A number of toolsets have been around for a while which propose methods for identifying vulnerabilities in kernels, in particular POSIX kernels. However, none of these identified a method for generic fuzzing across Windows and POSIX kernels and have not been updated for some time.
This presentation will outline the research which has occurred in order to find exploitable bugs across both Windows and POSIX kernels, focusing on fuzzing system calls and library calls in the Windows environment. System calls will be briefly explained, how they work and how these can be fuzzed in order to find bugs. The presentation will then move on to explaining core libraries in the Windows environment and how to fuzz these effectively.
Other issues with creating a kernel fuzzing environment will be discussed, such as effective logging of calls in which the machine could BSOD and kernel panic, and how to correctly reproduce vulnerabilities that have been identified by the fuzzer. We will also cover efficient scaling of a kernel fuzzer so that a number of virtual machines are in operation that can generate a large number of crashes.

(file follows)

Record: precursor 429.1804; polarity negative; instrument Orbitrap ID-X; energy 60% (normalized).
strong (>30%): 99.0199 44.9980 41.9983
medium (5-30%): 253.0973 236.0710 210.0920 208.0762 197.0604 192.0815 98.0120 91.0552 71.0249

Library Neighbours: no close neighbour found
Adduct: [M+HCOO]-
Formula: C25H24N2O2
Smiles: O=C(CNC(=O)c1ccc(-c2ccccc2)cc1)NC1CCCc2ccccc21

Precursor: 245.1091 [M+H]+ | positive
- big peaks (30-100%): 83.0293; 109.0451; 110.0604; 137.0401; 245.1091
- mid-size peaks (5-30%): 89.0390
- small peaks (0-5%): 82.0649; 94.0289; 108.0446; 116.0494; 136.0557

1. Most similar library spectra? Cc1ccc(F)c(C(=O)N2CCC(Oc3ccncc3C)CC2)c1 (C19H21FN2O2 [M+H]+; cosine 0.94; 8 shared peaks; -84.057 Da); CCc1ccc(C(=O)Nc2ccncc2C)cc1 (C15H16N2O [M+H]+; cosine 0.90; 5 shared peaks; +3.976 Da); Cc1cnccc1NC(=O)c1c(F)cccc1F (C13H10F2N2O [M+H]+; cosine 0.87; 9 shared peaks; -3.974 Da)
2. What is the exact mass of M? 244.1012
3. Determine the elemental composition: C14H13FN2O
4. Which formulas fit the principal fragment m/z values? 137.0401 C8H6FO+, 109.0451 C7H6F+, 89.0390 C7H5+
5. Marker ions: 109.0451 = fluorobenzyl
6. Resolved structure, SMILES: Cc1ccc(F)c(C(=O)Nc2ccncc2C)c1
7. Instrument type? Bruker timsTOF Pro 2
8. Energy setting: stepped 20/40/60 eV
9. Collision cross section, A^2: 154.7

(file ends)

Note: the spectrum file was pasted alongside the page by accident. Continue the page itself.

Finally, a brief summary of the vulnerabilities that have been identified will be provided.
James Loureiro is a researcher at MWR InfoSecurity. During this time he has conducted research into a number of technologies, particularly ICS. Further, James has conducted research into Adobe Reader and other widely deployed platforms, which have identified vulnerabilities. These can be found on the MWR Labs website - labs.mwrinfosecurity.com. James has also presented previously at BSides London on this topic.
Georgi Geshev is a security researcher for MWR InfoSecurity in the UK. Born in the Eastern Bloc, a true wannabe Aussie now, he appreciates roo steaks and golden ales. His main areas of interest include bug hunting, reverse engineering and network protocols. It is a well known fact that Georgi only knows about MQ technology.